I've run into an oddity with Sets that reference a Maps keySet. It appears you can remove a value from that Set and it will remove the record from the corresponding Map. Yet if you try and add anything to the same set if results in an Exception:

System.FinalException: Collection is read-only

So calls to Set.remove(x); are allowed and Set.add(x); throw exceptions.

It makes sense that I shouldn't be allowed to add anything to the Set as the Map wouldn't then have a corresponding value.

But why allow the remove operation on an otherwise read only collection? It seems like an easy way to inadvertently change the Map when you are only dealing with a Set.

I encountered this when using a Set derived from the getPopulatedFieldsAsMap() Map. It seems like the safest option here is to clone the resulting Set before returning it to other code.

Anonymous Repo:

Map<Id, Account> accountsMap = new Map<Id, Account>([Select Id from Account limit 10]);
Set<Id> accountIds = accountsMap.keySet();
Id testAccountId = accountsMap.values()[0].Id;

// Fails as removal from the Set also removes from the Map

// Throws System.FinalException: Collection is read-only

One explanation may be that the underlying Java HashMap code behaves that way; this HashMap source code includes this code:

884     public Set<K> More ...keySet() {
885         Set<K> ks = keySet;
886         return (ks != null ? ks : (keySet = new KeySet()));
887     }
889     private final class KeySet extends AbstractSet<K> {
890         public Iterator<K> iterator() {
891             return newKeyIterator();
892         }
893         public int size() {
894             return size;
895         }
896         public boolean contains(Object o) {
897             return containsKey(o);
898         }
899         public boolean remove(Object o) {
900             return HashMap.this.removeEntryForKey(o) != null;
901         }
902         public void More clear() {
903             HashMap.this.clear();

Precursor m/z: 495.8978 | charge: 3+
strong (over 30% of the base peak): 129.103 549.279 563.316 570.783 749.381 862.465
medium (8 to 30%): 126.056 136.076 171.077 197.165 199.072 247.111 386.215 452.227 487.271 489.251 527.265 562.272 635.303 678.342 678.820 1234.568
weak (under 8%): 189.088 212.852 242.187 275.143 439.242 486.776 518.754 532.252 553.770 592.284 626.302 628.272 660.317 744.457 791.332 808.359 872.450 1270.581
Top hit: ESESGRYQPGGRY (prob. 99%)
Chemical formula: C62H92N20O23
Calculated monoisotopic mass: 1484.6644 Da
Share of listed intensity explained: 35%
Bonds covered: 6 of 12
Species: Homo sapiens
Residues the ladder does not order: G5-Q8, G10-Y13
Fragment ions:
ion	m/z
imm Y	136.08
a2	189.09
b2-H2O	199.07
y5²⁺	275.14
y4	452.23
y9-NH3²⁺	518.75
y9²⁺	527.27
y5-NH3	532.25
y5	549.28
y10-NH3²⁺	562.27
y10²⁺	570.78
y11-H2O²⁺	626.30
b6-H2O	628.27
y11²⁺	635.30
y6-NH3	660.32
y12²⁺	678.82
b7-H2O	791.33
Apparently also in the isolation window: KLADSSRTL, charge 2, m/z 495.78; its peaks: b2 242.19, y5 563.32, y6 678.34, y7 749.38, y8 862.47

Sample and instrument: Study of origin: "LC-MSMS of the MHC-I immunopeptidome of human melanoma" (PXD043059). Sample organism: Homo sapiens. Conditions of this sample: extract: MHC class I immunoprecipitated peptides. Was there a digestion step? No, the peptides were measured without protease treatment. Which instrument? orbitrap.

904         }
905     }

and this documentation for the keySet method:

Returns a Set view of the keys contained in this map. The set is backed by the map, so changes to the map are reflected in the set, and vice-versa. If the map is modified while an iteration over the set is in progress (except through the iterator's own remove operation), the results of the iteration are undefined. The set supports element removal, which removes the corresponding mapping from the map, via the Iterator.remove, Set.remove, removeAll, retainAll, and clear operations. It does not support the add or addAll operations.

Seems like the designer felt that as removal via the set could be implemented it should be implemented: given that collections are mutable in general probably a reasonable decision.

  • Thank you for this. I think Java's better tooling, multiple data structures, and allowances for subclasses and generics makes this less of an issue when writing Java code, because honestly, I've never hit this in Java. – Charles Koppelman Nov 20 '19 at 22:15

It's not a read-only map, per se (the error is shared with other truly read-only collections, like Trigger.new). It allows you to remove values, which also removes them from the map. You can use the removeAll, retainAll, remove, and clear methods to remove some or all of the mapped value pairs. I actually wish they allowed add and addAll methods, because it would be an efficient way to prepopulate a map with null values.

As a useful example, if you wanted to retain only values that match in two different maps, you can:


This is clearly much more efficient than what you'd be able to do without this capability. While it's rare that you'll ever have a need for this, there are legitimate cases for being able to remove keys and their values by manipulating the Set directly.

And yes, if you intend to just get a copy of the keys that you can use later, you should definitely clone the Set before using it.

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